Viviana and Enrique had some cash on hand — but for all the wrong reasons.
To keep up with inflation, the government is constantly raising the monthly minimum wage. The last hike, in November — from 325,000 to 456,000 bolívars, in cash and food stamps — was too much for the construction company that employed Enrique. It laid off nearly half its staff — including him.
"I don't blame them," said Enrique, adjusting his L.A. Lakers hat. "Nobody is building. Everything has stopped."
Enrique and his wife had decided that Enrique would use his 1 million bolívar severance payment to go to Colombia in January. Following in the footsteps of tens of thousands of Venezuelans, he'd cross the border illegally — passports were too expensive, and took too long to get — to look for work. They'd be apart, but he'd send money home.
Both Ruben and his eldest sister sensed how bad things were. To spare their parents, they hadn't even turned in Christmas lists this year.
Little Victoria was a different story.
In her father's arms, she smiled wide, pulling out a creased piece of paper from her pocket and holding it in front of her pink plaid shirt. The letter was decorated with a Christmas tree and Santa's face.
"Dear Baby Jesus," she began reading aloud, addressing the figure who in the Venezuelan tradition was the real power behind Santa's throne.
"I want roller skates, makeup, a puppy and a baby doll."
She folded her hands.
"That's what I want, Daddy," she said. "Can I have it?"
"Little daughter," he said, burying his face in her shoulder.
'The Maduro diet'
Two days later in their townhouse an hour west of Caracas, Viviana had almost forgotten about gifts. She was too busy worrying about food.
The family had never seen themselves as quite middle class, but for a while, they got close. They took holiday trips to the beach. Last year, with inflation growing, the vacations stopped and they cut back on food, but they'd still managed a traditional Christmas dinner of baked ham, chicken salad and hallacas — meat-stuffed tamales.
This year, it was going to be just the hallacas — if they could find, and afford, the ingredients.
That morning, she'd prepared herself for the hours-long line at the grocery store to get beef at government-regulated prices. But she'd heard from a cousin who had just been at the market. "Don't bother," she'd said. There was none on the shelves.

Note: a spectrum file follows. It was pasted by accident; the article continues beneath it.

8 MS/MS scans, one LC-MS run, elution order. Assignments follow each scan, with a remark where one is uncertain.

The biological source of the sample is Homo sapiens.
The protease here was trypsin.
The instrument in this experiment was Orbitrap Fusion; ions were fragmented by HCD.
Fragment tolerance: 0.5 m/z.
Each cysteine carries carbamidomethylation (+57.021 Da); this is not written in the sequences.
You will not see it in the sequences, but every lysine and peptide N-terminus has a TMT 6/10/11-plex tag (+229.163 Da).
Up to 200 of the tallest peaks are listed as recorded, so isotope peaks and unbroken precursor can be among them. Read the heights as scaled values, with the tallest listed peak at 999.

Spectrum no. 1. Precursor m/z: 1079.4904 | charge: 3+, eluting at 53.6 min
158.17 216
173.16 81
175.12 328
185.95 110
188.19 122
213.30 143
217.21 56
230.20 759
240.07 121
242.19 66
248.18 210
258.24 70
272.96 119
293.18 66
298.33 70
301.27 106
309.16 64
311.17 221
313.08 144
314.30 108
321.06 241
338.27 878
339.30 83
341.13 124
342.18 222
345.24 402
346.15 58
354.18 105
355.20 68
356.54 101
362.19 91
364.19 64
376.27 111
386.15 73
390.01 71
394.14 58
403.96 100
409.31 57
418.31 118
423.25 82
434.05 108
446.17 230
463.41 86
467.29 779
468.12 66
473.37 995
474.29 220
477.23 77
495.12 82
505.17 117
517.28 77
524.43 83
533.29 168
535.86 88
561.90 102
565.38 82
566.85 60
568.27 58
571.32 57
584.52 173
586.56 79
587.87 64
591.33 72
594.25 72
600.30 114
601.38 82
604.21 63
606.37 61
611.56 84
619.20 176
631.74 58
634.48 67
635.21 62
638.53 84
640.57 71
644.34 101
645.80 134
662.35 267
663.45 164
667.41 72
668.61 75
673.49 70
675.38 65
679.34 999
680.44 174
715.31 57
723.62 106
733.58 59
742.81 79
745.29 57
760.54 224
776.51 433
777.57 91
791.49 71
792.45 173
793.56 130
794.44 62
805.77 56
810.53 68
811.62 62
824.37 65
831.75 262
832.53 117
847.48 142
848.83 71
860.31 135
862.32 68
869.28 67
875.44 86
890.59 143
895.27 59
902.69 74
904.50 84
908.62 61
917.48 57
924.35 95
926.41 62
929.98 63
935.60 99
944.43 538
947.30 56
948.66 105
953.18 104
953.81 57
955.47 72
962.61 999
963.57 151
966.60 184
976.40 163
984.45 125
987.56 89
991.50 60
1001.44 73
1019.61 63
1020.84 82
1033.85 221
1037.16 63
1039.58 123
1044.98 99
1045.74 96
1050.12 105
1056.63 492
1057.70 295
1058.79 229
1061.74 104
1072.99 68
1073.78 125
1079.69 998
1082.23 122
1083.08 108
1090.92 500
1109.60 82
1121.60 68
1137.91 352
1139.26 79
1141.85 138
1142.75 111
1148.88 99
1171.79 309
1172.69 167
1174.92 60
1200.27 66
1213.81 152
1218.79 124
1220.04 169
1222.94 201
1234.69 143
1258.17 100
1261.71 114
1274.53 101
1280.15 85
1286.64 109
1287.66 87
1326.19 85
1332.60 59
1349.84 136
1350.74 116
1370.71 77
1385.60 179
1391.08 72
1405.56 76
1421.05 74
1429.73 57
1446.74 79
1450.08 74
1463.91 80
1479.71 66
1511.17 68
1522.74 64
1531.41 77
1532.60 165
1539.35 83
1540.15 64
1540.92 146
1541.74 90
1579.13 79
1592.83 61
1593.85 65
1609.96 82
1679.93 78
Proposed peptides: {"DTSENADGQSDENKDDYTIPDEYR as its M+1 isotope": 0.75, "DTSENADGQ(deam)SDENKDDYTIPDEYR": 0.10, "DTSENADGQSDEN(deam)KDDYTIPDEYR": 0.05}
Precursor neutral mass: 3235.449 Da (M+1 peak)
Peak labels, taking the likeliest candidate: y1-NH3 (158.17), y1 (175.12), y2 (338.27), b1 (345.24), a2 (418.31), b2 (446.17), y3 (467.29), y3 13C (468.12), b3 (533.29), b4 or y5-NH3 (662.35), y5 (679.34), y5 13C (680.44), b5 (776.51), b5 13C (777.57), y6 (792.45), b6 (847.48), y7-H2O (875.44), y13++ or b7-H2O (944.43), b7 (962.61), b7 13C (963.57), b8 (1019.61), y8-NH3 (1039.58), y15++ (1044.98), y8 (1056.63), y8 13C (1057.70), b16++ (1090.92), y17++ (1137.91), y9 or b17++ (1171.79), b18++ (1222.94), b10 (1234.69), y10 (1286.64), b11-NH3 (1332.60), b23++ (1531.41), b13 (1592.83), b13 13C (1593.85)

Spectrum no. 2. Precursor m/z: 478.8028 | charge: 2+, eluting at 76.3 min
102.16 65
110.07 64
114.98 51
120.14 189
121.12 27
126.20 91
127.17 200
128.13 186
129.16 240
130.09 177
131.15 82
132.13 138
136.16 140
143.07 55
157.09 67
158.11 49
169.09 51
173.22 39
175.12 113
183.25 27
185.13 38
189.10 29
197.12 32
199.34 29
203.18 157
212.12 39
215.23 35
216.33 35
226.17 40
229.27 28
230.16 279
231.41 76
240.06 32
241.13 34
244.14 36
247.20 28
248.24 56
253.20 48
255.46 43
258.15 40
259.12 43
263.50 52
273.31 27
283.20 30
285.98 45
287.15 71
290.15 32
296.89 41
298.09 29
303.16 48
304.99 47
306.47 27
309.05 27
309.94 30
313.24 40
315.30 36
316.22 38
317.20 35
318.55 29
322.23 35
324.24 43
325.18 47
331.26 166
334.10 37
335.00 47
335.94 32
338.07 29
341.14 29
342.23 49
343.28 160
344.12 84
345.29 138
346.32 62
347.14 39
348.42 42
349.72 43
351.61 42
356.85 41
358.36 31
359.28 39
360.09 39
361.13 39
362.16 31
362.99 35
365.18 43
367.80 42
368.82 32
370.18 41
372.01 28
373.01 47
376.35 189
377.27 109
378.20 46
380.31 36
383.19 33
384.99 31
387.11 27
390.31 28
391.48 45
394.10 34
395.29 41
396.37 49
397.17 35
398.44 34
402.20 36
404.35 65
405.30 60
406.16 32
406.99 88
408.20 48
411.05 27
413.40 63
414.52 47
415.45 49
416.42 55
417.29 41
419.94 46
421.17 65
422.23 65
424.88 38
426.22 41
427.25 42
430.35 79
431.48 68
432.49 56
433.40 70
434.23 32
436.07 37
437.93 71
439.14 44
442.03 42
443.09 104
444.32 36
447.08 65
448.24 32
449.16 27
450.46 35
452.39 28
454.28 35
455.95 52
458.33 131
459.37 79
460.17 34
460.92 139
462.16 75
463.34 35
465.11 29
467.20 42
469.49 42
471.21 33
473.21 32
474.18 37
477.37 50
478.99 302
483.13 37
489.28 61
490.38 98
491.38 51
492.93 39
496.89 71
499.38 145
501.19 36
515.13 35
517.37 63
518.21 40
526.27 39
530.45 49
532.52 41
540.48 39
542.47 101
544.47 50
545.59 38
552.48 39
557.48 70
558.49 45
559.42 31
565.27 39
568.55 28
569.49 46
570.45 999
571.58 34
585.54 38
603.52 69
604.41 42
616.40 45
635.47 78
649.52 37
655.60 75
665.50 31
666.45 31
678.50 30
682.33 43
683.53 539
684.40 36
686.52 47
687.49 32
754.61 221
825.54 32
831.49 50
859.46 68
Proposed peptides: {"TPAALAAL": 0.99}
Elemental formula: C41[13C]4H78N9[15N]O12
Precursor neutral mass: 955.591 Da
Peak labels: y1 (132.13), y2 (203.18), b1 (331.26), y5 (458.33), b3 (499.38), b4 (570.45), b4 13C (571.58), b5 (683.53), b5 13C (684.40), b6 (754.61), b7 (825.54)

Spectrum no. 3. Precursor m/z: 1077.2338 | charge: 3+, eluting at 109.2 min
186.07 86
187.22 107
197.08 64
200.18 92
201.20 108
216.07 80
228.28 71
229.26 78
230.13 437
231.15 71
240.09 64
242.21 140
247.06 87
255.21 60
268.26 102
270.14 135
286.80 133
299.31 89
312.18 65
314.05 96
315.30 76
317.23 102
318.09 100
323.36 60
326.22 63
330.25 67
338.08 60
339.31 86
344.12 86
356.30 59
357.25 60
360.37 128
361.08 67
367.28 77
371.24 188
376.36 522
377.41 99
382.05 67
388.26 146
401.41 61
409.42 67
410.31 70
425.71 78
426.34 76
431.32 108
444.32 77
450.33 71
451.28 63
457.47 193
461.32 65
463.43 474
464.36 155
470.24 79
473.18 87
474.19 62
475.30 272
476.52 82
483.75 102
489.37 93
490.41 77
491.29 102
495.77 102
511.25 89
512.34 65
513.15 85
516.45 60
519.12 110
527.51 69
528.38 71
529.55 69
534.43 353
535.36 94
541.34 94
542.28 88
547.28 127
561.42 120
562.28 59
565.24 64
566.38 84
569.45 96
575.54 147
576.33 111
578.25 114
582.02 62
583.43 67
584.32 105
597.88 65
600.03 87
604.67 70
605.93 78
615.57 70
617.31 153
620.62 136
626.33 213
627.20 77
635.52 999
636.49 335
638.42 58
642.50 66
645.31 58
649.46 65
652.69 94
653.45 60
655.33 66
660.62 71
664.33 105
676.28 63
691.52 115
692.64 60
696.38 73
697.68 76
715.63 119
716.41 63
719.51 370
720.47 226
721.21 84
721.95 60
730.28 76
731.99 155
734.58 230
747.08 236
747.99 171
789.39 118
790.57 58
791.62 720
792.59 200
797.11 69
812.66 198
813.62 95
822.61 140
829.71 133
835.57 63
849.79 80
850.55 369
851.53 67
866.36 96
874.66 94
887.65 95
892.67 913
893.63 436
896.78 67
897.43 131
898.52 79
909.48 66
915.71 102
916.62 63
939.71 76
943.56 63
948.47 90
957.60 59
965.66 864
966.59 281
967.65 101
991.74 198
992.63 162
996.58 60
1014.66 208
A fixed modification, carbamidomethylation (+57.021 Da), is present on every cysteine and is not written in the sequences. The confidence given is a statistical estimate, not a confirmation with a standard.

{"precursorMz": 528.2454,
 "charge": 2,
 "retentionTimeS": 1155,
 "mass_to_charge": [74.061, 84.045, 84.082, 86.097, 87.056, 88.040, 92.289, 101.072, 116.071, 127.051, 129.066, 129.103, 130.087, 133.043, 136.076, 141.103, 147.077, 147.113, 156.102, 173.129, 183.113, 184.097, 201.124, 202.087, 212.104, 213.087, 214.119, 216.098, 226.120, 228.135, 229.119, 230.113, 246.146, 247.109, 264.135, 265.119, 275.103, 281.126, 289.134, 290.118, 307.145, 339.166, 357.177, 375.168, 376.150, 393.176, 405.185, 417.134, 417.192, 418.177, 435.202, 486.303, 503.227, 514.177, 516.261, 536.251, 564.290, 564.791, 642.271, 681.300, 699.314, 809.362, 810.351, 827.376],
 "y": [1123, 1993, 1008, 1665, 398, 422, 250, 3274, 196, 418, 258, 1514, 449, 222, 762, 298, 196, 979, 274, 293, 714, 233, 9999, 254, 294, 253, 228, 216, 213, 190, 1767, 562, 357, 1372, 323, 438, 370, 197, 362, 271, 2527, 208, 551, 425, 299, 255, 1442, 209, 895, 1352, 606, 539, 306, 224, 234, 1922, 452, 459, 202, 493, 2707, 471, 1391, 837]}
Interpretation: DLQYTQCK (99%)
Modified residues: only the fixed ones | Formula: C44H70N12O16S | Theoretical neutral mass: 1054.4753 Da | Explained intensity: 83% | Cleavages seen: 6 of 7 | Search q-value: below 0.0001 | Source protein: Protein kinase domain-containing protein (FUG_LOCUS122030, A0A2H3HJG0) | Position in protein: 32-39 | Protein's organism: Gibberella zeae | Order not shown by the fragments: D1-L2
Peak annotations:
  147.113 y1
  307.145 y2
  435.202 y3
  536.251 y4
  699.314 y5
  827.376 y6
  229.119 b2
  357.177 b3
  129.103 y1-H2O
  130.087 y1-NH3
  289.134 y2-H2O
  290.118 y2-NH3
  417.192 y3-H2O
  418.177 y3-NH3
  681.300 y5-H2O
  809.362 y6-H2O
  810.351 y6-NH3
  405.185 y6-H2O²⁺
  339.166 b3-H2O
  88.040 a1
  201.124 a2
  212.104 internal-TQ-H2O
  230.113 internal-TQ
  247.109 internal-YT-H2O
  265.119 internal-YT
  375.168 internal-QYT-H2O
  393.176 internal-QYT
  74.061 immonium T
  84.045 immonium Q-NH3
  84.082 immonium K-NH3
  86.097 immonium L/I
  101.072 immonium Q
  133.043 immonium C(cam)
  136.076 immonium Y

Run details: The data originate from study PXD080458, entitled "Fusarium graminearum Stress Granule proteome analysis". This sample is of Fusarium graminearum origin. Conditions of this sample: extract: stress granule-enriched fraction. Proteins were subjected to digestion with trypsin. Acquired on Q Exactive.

It had been like this for days. Chicken, too, had almost disappeared. The government has sought to limit the inflationary pain by regulating prices for foodstuffs like meat, cornmeal and bread. But it only appeared to be making the shortages worse. Producers, their costs soaring, were refusing to sell at a loss.
So far this year, Viviana had lost 20 pounds, skipping meals so she could feed the kids.
"It's the Maduro diet," she said. "The kids are joking at school that even Santa is thin this year."
At the same time, hyperinflation was eating away at her income. This month, she was charging 25,000 bolívars for doing nails — the same as she did in November. Yet the cost of the nail hardener she used had tripled in one month, to 3,000 bolívars. If her blow dryer went, so too would her sideline business in hair. A replacement now would run 1.5 million.
Christmas was just making the stress worse.
"I wish we could just fall asleep for a day and not wake up for Christmas," Viviana said. "That would be better."
"But," she said, "the kids."
They were born-again Christians, and hadn't put up a tree in years — didn't really believe in it. Like many in their neighborhood, though, they decorated every year, with bunting and lights. This year, it wasn't happening. Only one street in the neighborhood had bothered to decorate — and that was just five plastic lights.
Victoria had insisted on a tree this year. They had struck a compromise: They would take some old pine garland and glue it to the wall in the shape of a tree.
But "her tree" needed lights, Victoria had insisted.
At a moment of raging inflation and food shortages, it was an absurd luxury — a 40,000-bolívar hit. Enrique needed that money for his Colombia trip. But it was Christmas, and she was his 4-year-old.
Viviana sighed when her husband walked in the door with the box.
"Twenty lights for 40,000?" she exclaimed.
And then the "tree" was twinkling with the tiny, blinking white lights. Victoria was beaming. Enrique was smiling, too.
Rachelle Krygier contributed to this report.